USPTO Offers Deferred Subject Matter Eligibility Response (DSMER) Pilot Program
The current framework for determining patent subject matter eligibility flows from U.S. Supreme Court decisions in Mayo Collaborative Services v Prometheus Laboratories (Mayo) and Alice Corp. v CLS Bank International (Alice). The analysis under Mayo and Alice is often difficult to apply and can yield unpredictable results from application to application, and from forum to forum. The Deferred Subject Matter Eligibility Response (DSMER) Pilot Program is an effort by the U.S. Patent and Trademark Office (USPTO) to discover potential improvements in efficiency and quality of examination.
Upon selection, the DSMER Pilot Program allows applicants to wait until novelty, obviousness and other issues are resolved before substantively addressing subject matter eligibility. Recognizing the inherent factual inquiries bound up in current patent subject matter eligibility jurisprudence, the DSMER Pilot Program gives applicants and examiners the benefit of a developed record on questions of what is an inventive concept, what is well understood, routine or conventional activity, or what is a new and useful application of an otherwise ineligible concept, before staking out positions on eligibility.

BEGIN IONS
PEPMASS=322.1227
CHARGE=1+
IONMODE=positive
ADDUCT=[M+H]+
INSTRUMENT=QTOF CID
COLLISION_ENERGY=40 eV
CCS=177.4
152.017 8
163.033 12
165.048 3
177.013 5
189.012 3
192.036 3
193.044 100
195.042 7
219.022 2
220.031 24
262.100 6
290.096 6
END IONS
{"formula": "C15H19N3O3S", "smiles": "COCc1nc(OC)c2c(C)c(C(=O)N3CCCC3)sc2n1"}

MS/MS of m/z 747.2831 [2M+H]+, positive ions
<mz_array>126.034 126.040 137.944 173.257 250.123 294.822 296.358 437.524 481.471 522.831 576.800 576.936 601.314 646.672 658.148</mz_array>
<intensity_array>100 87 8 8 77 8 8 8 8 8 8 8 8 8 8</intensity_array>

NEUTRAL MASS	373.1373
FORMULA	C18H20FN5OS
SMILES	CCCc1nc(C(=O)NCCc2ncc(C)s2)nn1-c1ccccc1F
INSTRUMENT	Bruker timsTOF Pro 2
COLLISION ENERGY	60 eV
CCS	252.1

How does the DSMER Pilot Program Work?